The Plant That Heals May Also Poison will invoke the playfulness and multidimensional elements of Ree’s work, presenting a range of seminal pieces that capture her exploration of themes of love, domesticity, childhood, and maternity, and her unexpected experimentation with textures, man-made and natural materials, signs, and symbols, revealing her ingenious transitions between post-minimalism and the decorative. Additionally, the exhibition highlights a notable change in her work—the incorporation of words and personal narratives, as well as her discovery of celastic—a fabric that could be shaped when treated with solvent and hardened when dry, which allowed her to fully embrace the decorative in her work.
Exhibition highlights include:
- Sister Perpetua’s Lie (1973) – A sculptural installation that was commissioned and exhibited by ICA in 1973 and inspired by Raymond Roussel’s experimental 1932 novel ‘Impressions of Africa.’
- Souvenir Piece (1973) – A deeply personal installation work that uses graphic and tactile elements to evoke the memories of a summer Morton spent with her children in Newfoundland. Split into two sections after it was originally exhibited in the 1970s, this show reunites the work for the first time in decades.
- The Plant That Heals May Also Poison (1974) – This key piece will be positioned at the opening of the gallery and exhibited on vivid and carefully constructed animal-patterned wallpaper that evokes Morton’s original display.
- Signs of Love (1976) – An expansive, sentimental, and sprawling multi-media display that marks her increasing affinity for the decorative.
- Manipulations of the Organic (1977) – Morton’s final completed work before her untimely death. The piece demonstrates a renewed interest in returning to a more minimalist aesthetic seen earlier in her career and was inspired by Louis H. Sullivan’s 19th-century writings on decoration.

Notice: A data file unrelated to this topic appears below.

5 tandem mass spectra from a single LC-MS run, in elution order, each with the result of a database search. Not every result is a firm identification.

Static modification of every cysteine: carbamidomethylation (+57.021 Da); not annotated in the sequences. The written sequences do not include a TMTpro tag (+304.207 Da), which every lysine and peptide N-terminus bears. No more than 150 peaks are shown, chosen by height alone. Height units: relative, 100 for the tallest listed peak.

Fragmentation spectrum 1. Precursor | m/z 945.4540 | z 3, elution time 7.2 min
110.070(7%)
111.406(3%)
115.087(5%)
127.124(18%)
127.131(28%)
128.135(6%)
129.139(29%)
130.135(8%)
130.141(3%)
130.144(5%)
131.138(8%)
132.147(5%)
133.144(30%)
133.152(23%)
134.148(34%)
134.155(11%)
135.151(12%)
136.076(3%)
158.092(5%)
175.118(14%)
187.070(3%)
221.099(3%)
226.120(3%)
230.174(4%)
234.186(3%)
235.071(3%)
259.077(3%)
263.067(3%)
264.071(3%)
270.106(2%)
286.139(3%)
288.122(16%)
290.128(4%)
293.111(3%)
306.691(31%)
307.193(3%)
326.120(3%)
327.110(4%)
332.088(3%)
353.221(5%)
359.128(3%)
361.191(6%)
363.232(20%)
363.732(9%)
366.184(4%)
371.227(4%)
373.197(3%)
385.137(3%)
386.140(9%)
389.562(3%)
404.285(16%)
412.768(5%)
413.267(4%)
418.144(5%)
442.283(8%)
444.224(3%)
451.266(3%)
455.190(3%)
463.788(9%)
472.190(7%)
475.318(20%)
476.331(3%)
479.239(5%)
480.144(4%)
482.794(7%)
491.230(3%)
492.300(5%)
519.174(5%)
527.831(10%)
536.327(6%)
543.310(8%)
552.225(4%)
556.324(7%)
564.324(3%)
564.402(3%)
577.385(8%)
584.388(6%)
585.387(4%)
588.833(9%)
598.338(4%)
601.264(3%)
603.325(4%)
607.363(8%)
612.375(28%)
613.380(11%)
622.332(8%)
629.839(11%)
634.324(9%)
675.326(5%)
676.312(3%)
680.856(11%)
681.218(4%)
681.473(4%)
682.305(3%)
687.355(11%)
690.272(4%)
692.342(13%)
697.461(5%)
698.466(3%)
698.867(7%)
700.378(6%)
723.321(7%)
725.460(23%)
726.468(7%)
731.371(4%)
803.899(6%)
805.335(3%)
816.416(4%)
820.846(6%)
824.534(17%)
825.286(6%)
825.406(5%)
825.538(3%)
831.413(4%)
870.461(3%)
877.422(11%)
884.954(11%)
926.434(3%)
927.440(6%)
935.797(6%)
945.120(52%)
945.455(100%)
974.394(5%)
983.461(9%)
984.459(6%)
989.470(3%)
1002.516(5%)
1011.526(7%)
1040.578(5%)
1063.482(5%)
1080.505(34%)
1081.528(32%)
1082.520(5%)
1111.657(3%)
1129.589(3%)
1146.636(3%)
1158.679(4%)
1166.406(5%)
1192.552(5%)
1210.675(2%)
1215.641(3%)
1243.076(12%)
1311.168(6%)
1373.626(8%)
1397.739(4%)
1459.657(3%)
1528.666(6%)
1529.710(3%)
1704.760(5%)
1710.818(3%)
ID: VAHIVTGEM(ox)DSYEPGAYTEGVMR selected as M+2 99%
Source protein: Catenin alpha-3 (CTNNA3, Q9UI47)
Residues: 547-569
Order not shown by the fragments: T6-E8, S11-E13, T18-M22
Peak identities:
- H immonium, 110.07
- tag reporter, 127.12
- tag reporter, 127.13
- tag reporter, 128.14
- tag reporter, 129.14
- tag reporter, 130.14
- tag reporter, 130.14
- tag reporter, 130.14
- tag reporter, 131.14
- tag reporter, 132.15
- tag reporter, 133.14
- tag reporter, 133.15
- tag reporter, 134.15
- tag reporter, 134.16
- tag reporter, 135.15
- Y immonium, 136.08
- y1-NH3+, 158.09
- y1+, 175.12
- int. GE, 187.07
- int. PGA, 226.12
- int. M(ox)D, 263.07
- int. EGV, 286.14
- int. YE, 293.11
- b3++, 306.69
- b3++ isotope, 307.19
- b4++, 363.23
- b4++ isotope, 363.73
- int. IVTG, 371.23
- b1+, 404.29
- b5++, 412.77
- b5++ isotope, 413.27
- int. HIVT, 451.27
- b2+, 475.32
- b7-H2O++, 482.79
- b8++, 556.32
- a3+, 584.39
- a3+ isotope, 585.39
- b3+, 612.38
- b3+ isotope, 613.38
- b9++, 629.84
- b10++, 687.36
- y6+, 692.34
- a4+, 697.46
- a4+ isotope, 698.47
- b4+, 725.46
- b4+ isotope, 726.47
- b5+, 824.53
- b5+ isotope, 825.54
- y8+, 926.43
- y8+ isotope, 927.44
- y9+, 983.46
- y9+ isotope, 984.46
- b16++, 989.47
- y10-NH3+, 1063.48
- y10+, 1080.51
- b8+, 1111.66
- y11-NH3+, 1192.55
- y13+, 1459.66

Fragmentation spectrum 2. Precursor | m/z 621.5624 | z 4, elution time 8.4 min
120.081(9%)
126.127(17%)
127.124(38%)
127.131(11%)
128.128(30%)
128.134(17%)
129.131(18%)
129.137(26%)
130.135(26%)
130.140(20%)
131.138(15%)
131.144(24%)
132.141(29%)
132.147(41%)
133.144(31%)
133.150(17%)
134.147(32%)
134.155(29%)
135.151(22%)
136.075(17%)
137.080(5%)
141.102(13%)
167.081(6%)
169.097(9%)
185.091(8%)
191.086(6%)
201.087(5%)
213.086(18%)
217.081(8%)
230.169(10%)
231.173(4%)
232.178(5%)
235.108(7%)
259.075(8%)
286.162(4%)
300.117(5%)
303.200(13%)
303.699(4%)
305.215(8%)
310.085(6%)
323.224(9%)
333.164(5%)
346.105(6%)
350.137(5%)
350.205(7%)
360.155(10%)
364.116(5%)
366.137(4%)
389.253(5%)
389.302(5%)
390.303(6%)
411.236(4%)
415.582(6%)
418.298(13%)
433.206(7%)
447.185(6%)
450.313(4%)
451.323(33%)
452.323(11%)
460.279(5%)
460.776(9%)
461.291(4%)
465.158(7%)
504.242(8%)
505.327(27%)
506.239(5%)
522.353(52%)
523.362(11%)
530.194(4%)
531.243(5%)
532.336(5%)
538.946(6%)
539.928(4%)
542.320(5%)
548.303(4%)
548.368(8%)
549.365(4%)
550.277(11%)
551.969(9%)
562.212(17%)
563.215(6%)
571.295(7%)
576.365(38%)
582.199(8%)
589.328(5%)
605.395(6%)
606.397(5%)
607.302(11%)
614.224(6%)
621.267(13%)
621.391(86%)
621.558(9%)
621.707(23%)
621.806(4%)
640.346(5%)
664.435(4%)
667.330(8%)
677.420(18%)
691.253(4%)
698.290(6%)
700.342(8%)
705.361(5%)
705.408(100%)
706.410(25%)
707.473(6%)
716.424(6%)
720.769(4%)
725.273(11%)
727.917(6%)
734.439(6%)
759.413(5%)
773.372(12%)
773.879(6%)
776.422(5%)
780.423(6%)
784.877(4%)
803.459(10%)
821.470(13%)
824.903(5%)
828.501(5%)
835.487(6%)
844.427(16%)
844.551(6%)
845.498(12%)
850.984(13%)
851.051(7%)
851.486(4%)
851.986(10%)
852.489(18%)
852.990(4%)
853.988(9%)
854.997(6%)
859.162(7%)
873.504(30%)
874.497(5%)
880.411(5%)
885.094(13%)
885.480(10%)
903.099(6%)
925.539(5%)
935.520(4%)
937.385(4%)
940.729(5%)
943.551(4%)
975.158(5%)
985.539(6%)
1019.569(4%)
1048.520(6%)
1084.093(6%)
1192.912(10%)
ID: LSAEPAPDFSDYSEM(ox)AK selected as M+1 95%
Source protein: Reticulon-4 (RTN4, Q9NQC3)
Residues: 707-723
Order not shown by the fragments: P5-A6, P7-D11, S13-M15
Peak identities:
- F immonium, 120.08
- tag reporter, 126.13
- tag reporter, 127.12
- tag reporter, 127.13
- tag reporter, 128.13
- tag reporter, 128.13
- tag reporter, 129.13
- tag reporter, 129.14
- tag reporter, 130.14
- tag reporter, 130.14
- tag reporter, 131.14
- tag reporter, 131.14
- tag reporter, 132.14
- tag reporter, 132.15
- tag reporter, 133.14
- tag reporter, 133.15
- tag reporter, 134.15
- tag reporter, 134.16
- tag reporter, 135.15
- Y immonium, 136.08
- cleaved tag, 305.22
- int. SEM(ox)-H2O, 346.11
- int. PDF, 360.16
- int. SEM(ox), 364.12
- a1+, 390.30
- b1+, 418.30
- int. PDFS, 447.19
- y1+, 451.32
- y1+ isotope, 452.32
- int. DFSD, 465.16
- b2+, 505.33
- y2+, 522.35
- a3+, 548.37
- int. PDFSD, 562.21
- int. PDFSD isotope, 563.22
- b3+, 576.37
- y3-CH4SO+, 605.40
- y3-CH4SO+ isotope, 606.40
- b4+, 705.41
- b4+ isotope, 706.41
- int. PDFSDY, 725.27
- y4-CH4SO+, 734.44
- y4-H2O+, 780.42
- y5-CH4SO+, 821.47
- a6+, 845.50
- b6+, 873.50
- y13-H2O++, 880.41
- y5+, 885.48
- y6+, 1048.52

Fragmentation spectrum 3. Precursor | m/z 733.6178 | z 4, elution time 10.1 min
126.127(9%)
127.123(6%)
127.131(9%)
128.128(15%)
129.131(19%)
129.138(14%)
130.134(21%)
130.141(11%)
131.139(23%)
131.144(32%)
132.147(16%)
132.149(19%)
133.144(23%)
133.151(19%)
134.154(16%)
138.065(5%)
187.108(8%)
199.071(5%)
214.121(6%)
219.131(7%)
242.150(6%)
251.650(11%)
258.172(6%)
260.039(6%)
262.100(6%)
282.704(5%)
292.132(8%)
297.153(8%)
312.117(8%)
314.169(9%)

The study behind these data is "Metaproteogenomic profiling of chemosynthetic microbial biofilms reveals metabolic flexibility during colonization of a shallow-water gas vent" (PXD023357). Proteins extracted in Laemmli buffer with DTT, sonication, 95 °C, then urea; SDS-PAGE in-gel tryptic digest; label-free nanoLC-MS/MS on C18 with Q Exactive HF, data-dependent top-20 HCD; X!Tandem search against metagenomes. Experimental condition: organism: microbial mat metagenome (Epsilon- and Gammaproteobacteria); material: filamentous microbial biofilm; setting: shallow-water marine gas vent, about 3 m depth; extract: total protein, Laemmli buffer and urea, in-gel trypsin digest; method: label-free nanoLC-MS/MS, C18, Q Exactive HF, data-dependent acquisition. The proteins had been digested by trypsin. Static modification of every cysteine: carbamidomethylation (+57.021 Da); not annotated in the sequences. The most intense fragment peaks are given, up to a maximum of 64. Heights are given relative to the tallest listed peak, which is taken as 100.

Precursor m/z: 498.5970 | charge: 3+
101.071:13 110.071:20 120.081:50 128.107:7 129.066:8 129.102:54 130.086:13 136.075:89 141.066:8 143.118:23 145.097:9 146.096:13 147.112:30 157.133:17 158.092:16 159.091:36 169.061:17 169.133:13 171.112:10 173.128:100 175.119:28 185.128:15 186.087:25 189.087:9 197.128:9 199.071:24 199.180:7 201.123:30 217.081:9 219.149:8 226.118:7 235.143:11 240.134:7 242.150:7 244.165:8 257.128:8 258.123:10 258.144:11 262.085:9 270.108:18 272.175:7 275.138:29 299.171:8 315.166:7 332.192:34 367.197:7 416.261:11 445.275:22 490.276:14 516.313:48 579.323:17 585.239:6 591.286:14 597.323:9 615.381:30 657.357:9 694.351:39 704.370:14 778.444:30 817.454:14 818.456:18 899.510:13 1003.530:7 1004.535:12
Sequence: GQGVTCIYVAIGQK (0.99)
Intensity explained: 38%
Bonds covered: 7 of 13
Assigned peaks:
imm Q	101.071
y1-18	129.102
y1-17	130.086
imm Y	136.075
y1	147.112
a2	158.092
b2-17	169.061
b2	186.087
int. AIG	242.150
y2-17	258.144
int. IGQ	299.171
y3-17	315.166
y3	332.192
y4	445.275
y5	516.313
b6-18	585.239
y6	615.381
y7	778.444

The inaugural Sotheby’s Prize recently awarded Ree Morton: The Plant That Heals May Also Poison a commendation out of 92 entries from institutions in 15 different countries. Following its premiere at ICA in Philadelphia, the exhibition will travel across the United States.
The exhibition will be accompanied by a fully illustrated publication with a scholarly essay by the curator, commissioned texts, and a biography of the artist, marking the first comprehensive catalogue on Ree Morton produced by a U.S. institution since her show at the New Museum in 1980.
The Plant That Heals May Also Poison is organized by ICA and will be curated by Kate Kraczon, the Laporte Associate Curator. This exhibition will be the inaugural show supported by an endowed curatorial fund founded by Daniel W. Dietrich, II that enables ambitious curatorial projects and programming.
ABOUT REE MORTON SYMPOSIUM
On March 16 and 17, Using the Self to Imagine the World places a spotlight on the life and practice of Ree Morton, with participants including Tang Museum Director Ian Berry; artist Nayland Blake; art historian Sabine Folie; Alexander and Bonin Gallery Director Kathryn Gile; Founder and Principal of Art Agency, Partners, and Chairman of Sotheby’s Fine Art Division Allan Schwartzman; and Director of Exhibitions at the University of the Arts, Philadelphia Sid Sachs. Free and open to the public, the symposium is organized by Kate Kraczon, Laporte Associate Curator; Lauren Downing, Curatorial Assistant; and Tausif Noor, Spiegel Wilks Curatorial Fellow, all at the Institute of Contemporary Art. A full program and additional information can be found here: http://icaphila.org/programs/9078/using-the-self-to-imagine-the-world-conversations-on-ree-morton.